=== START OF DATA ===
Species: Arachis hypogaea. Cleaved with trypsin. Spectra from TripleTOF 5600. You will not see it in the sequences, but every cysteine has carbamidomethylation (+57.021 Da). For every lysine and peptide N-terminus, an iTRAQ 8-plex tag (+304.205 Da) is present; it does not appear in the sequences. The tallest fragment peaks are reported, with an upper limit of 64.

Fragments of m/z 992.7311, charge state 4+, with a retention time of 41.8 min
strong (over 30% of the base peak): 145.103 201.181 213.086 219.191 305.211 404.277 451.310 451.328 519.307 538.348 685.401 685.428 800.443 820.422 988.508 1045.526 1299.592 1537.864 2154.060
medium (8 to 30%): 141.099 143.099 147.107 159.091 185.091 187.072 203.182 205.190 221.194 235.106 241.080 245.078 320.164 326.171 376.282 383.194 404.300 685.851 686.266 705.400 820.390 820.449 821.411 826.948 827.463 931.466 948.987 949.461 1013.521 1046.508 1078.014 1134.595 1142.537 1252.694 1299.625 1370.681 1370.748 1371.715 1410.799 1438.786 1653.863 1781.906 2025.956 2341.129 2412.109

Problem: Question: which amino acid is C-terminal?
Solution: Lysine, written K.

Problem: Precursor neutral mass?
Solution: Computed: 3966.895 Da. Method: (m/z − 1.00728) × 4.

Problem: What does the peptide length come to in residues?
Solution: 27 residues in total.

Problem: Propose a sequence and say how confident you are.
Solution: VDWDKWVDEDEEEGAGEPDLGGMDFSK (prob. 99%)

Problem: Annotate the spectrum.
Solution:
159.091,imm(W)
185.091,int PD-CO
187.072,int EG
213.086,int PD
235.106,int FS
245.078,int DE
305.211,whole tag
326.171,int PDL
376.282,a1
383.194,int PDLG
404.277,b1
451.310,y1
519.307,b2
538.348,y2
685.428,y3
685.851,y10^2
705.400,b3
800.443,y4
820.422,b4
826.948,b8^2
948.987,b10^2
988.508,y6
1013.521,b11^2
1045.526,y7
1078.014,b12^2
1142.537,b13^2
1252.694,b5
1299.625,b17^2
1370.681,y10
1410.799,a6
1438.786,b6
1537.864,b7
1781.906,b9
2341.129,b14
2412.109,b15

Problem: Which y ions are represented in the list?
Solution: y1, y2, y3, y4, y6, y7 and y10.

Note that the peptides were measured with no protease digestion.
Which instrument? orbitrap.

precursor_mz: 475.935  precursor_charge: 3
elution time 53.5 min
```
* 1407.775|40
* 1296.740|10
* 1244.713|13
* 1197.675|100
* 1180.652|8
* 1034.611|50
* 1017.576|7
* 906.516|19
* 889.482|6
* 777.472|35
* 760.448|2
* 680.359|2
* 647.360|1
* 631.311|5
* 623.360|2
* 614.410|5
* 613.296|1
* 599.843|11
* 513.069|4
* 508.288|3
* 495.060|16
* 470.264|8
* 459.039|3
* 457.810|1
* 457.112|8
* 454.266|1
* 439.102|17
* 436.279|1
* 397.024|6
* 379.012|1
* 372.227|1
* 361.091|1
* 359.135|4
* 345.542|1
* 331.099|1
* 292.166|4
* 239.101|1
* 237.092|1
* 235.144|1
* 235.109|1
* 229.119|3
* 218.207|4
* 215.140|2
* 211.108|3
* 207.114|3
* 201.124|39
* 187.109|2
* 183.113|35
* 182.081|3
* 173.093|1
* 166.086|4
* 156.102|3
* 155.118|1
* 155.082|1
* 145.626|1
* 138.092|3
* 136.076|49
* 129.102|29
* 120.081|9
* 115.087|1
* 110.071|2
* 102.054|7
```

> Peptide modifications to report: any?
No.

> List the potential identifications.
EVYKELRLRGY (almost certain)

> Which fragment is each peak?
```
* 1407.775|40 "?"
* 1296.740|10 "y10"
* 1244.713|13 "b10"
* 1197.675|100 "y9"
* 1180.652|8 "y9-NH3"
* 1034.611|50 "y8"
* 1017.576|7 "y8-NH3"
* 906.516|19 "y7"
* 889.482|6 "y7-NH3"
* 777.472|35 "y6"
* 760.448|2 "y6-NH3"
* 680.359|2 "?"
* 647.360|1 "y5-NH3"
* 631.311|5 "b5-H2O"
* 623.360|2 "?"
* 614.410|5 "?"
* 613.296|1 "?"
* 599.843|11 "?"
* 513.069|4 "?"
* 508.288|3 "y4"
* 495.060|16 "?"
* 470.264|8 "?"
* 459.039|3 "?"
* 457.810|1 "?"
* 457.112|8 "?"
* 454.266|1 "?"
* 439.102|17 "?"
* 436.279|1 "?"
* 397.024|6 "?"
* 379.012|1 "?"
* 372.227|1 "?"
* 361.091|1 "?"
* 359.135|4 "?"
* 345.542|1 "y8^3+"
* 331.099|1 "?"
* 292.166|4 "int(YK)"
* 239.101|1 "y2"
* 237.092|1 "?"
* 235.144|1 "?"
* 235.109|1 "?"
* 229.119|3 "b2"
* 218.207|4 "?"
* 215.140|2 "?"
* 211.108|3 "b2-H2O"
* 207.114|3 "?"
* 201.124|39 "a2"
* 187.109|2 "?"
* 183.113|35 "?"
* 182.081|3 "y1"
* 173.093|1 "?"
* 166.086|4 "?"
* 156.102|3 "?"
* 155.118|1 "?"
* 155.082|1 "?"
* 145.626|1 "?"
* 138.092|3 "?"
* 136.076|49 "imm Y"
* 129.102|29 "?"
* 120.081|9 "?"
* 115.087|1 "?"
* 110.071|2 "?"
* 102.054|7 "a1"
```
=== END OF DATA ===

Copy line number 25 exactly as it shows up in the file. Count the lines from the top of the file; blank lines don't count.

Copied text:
404.277,b1